I am happily married, so my friend’s observation could not be taken lightly. I recognized that giving up one pair of eyes for another was a trade and a risky one at that. How could I help feeling like Faust making a pact with the devil? Who knows? I might lose something essential in return—my perception of reality for example. And for what? Twenty/Twenty vision? In a literary turn of mind, I recalled the Nathaniel Hawthorne tale of a woman whose physical beauty was unsurpassed; her only flaw a tiny hand-shaped mole upon her cheek. Such was her husband’s desire for absolute perfection that, in his attempt to remove the mole, he destroyed her soul.
In the end, I feared I might regret my choice. After all, the way we see things helps define who we are. An eye change, like a sex change, could permanently transform me, and not only might I regret my choice, I might end up hating the “me” I had become. Such a loss would be greater than the gain.
That’s precisely what had happened to my mother. Following surgery to correct her partial deafness, she claimed the world was far noisier than she remembered. In time, the effects of her operation wore off. We pleaded with her to return for a second intervention, but turning a deaf ear—so to speak— she refused, preferring the drone of silence to the roar of reality. I wrote a poem about that too:
I shouted to be heard.
“Why do you whisper? Speak up, speak up,” cried my mother.
“Don’t you know nothing is lonelier than silence?”
But our exchanges blurred, tenuous as organza,
After her operation
my mother expected sounds she hadn’t heard in years:
clatter of typewriter keys, kind words, heavy breathing—
to enter her ears politely,
like reception-line guests
or nuns on their way to mass
She got barbarians instead,
operatic thunder, firing squads, climatic changes, revolutions.
“Stop shouting at me! Stop pounding on my door!”
Today, occasional stray truths slither through
or gnat-like, circle her head. “Give me back my silence please,” she sobs.
“I need to think.”
I sometimes wonder: Did she believe there just wasn’t enough room in her head for all those sounds? (I could understand that.) When I remembered the scores of things I could no longer see without glasses–– the casual gesture, the difference between grainy and smooth, raindrops cupped by leaves, spiders’ webs, my own shadow, tears–– I was afraid I too might end up with the visual equivalent, discovering I had far more to look at than two small eyes could conceivably take in. No wonder the metaphysical concept of the “third eye,” is central to Hindu, Buddhist and some Rosicrucian teachings. (Think of how much you could see if you could ‘grow’ one.)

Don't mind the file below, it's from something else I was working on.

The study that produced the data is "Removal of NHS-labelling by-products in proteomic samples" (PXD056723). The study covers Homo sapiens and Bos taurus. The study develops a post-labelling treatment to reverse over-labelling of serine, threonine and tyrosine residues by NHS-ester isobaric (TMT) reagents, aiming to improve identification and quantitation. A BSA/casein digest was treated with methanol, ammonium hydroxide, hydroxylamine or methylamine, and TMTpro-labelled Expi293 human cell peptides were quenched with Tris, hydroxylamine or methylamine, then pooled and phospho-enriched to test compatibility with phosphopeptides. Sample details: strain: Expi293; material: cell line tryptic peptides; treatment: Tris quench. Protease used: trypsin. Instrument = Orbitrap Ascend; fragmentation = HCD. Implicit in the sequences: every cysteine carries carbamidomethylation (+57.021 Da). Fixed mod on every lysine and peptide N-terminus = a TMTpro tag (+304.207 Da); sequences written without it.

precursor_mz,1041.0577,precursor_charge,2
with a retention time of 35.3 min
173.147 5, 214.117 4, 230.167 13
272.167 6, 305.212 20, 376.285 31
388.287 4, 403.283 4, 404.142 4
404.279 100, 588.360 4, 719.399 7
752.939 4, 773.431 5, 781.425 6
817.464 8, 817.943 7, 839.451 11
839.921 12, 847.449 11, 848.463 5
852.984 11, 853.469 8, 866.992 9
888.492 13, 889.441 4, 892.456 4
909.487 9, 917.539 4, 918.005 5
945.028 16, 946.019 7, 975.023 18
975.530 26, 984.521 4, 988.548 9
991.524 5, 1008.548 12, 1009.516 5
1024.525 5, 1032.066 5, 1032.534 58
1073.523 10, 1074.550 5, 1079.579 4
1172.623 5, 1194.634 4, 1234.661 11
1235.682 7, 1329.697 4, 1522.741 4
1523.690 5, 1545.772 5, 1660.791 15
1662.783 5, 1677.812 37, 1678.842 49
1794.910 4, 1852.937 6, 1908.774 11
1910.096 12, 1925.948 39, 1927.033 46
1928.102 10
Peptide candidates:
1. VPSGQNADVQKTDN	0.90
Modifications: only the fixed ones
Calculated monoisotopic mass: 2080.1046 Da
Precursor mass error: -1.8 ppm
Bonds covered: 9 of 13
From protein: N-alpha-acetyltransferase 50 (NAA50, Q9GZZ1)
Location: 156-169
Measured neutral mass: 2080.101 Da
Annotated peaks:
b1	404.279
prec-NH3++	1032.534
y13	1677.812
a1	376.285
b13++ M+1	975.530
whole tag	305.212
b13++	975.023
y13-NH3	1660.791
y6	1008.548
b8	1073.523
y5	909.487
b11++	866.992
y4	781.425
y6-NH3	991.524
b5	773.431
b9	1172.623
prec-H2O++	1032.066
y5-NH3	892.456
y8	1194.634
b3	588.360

While myopia remained a convenient excuse for not being able to see, another possibility did occur to me: Maybe I didn’t want to. I remembered a school counselor describing the response of a group of upper middle-class children who had spent the morning walking through an impoverished Mexican neighborhood. “When I asked them what they had seen,” the counselor said, “they remembered very little. By the time they’re six or seven they’ve learned to screen out ugliness and squalor.” Quite possibly I had done the same decades ago: I had deafened my sight as my mother had blinded her ears. Maybe I unconsciously censored the things that offended me and preferred my amorphous images floating fish-like behind glass to a world as unforgivably incised as an Edward Munch etching. (Of course, if that were the case, laser surgery probably wouldn’t make much difference.)
By now, I’d accumulated a lengthy litany of excuses for continuing to live out my dim-sighted existence in a perpetual squint. But, while well worth considering, my deliberations were not all that was holding me back. Terror was. Why submit two perfectly healthy eyes, the only ones I had, to a laser beam as capable of inducing eternal blindness as to my restoring my eyesight?
In the end, following years of vacillation, I reached a decision. How much longer could I squander scores of visual experiences? The sun glistening off a seal’s back as it leaped to seize a flung fish, a blimp floating outside the window of a friend’s apartment, faces in the subway, Rudolph Nureyev bounding across the stage in Swan Lake the night I lost my glasses, and the bandits on the road to Tenancingo.
So when my daughter-in-law told me she was pregnant I decided I was not going to stand around and allow my first grandchild to crawl, ride a bicycle or graduate from high school without being able to witness it properly. And, though I hesitate to admit it, unless I had that operation performed, my grandchild would never know what I looked like without glasses. (In the end vanity got the best of me.) “Provided man is not mad, he can be cured of every folly but vanity,” Rousseau wrote. (He was right.)
Eyeing the Alternatives, When Last on the Mountain ed. By Vicky Leffmann and Carol Roan, Holy Cow Press, Duluth, MN, Spring 2010